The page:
On Our Way to Chad, Practicing #Tools4Peace in the Air

After some quick brainstorming, our team decided on a hashtag for our 17th trip to Darfuri refugee camps in Eastern Chad. We picked #Tools4Peace because it’s exactly what we’ll be working on. Preschool education and a soccer program are tools for peace. They provide specific skills and benefits that will help the kids and their communities pretty much immediately, but they also helps to build internal peace which can then lead to interpersonal peace, to family peace, to community peace, and from there expand even further into the future. Yeah, “some might say I’m a dreamer,” as John Lennon sings, but I believe that world peace will start from the heart and mind of each of those little persons we’ll be working with in the camps.

On this trip, some of our i-ACT team members — those going and those staying back home — will be working on our internal peace. It makes sense. We should start with ourselves. One of the #Tools4Peace we’ll be using is Tonglen meditation. For me, it will be at the very basic level, and I can’t really know if I’ll be doing it right (or even if there’s a “right” way to do it). Rachael is joining me on this also.

Here’s some of what Wikipedia says about the practice of Tonglen:

In the practice, one visualizes taking onto oneself the suffering of others on the in-breath, and on the out-breath giving happiness and success to all sentient beings.[3][4] As such it is a training in altruism.[3][5] The function of the practice is to:
  1. reduce selfish attachment[3]

  2. increase a sense of renunciation[2]

  3. create positive karma by giving and helping[2]

  4. develop and expand loving-kindness and bodhicitta[2][3] The practice of Tonglen involves all of the Six Perfections;[2] giving, ethics, patience, joyous effort, concentration and wisdom. These are the practices of a Bodhisattva.[2]H.H. The Dalai Lama, who is said to practise Tonglen every day,[6] has said of the technique: “Whether this meditation really helps others or not, it gives me peace of mind. Then I can be more effective, and the benefit is immense.”[6]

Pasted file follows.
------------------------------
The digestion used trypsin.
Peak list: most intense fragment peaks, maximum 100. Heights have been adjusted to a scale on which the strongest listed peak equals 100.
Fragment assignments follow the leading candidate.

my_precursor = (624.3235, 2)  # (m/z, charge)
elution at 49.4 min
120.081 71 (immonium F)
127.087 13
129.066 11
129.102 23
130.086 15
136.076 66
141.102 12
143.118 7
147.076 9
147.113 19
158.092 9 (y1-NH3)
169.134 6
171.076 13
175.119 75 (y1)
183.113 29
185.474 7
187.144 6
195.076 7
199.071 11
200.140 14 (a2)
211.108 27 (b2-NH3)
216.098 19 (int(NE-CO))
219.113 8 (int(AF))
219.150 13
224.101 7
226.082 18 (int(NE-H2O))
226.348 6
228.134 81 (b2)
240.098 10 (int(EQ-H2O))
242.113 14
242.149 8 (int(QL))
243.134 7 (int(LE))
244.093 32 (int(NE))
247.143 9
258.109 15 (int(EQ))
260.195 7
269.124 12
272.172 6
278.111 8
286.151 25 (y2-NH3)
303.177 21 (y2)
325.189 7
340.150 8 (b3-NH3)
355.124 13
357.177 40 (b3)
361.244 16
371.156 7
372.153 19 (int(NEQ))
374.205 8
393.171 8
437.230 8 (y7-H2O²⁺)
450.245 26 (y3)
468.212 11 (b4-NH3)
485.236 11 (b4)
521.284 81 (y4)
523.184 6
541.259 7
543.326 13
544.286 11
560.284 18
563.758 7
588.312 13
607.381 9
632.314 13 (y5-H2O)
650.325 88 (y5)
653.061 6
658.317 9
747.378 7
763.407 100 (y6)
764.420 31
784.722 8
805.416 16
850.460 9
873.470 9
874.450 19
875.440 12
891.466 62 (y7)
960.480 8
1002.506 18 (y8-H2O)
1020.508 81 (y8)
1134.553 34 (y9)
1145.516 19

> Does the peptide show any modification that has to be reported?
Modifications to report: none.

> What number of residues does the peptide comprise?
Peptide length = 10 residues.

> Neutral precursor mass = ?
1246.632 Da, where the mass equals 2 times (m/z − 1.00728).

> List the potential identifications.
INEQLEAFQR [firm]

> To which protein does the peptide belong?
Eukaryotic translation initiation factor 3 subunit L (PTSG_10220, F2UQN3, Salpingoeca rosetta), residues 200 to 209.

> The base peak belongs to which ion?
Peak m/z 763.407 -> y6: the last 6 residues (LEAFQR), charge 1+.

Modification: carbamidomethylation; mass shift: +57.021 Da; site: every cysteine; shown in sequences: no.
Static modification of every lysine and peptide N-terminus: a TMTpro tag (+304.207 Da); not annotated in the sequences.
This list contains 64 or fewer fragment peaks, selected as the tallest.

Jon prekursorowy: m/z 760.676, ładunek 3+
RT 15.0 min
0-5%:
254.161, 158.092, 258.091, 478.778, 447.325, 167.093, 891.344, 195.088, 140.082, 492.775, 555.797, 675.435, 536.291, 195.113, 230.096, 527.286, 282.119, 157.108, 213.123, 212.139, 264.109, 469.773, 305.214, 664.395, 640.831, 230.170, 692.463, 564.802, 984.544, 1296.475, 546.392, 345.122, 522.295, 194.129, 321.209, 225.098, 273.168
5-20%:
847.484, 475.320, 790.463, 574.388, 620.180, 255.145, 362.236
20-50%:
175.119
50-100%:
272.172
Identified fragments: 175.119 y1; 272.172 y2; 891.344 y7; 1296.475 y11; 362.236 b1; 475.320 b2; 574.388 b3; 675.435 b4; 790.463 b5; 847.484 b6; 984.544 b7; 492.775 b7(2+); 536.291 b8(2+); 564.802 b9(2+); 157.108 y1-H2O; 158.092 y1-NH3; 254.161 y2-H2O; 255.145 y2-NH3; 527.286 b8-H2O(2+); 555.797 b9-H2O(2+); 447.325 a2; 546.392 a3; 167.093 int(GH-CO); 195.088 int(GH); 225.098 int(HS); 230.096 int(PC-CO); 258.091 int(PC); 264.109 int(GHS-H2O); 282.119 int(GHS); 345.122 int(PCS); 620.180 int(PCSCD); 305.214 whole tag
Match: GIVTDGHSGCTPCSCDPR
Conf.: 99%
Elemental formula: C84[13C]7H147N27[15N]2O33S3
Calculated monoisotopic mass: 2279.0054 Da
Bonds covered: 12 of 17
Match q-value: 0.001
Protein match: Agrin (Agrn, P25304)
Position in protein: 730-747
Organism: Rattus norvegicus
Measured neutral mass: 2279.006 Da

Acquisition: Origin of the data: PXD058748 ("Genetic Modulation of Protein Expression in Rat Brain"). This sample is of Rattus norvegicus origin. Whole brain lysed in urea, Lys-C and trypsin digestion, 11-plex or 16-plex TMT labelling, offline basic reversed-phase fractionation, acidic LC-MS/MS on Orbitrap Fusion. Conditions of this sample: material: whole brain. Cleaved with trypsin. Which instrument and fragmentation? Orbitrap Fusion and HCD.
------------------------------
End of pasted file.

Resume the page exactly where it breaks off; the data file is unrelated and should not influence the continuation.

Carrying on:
I’m starting with just the simple breathing and visualizing. It’s actually far from “simple.” I’m right now on the plane from LAX to Paris, and I decided to do my first Tonglen meditation. A crowded, noisy plane might not be the ideal place for this, but on a trip to Chad, I cannot wait for the perfect moment because that might never arrive. I need to do it on the go.

For the breathing in of the sorrows, I tried to not think of anything specifically but to let images of the camps come in to me, the many faces of people telling me of their harrowing journeys — and images of the large camps also, from the air: open prisons. For the breathing out of the happiness, it was also images of the camps, but this time it was smiling children and families together, welcoming me to their homes. It was not easy to not think and drift to specific problems of specific people in the camps; or of my own problems and the stress ahead. It’s not easy to stay in the moment.

I was only going to do Tonglen for five minutes on the first try, but I relaxed so much and was close to falling asleep. I didn’t. I opened my eyes and about ten minutes had gone by. I felt so refreshed, as if I had slept for a long time. I’m not sure if this means that it worked, but it felt good — inside. That’s where peace starts.

OK, now I only have about another ten hours on this plane to Paris.

Peace, Gabriel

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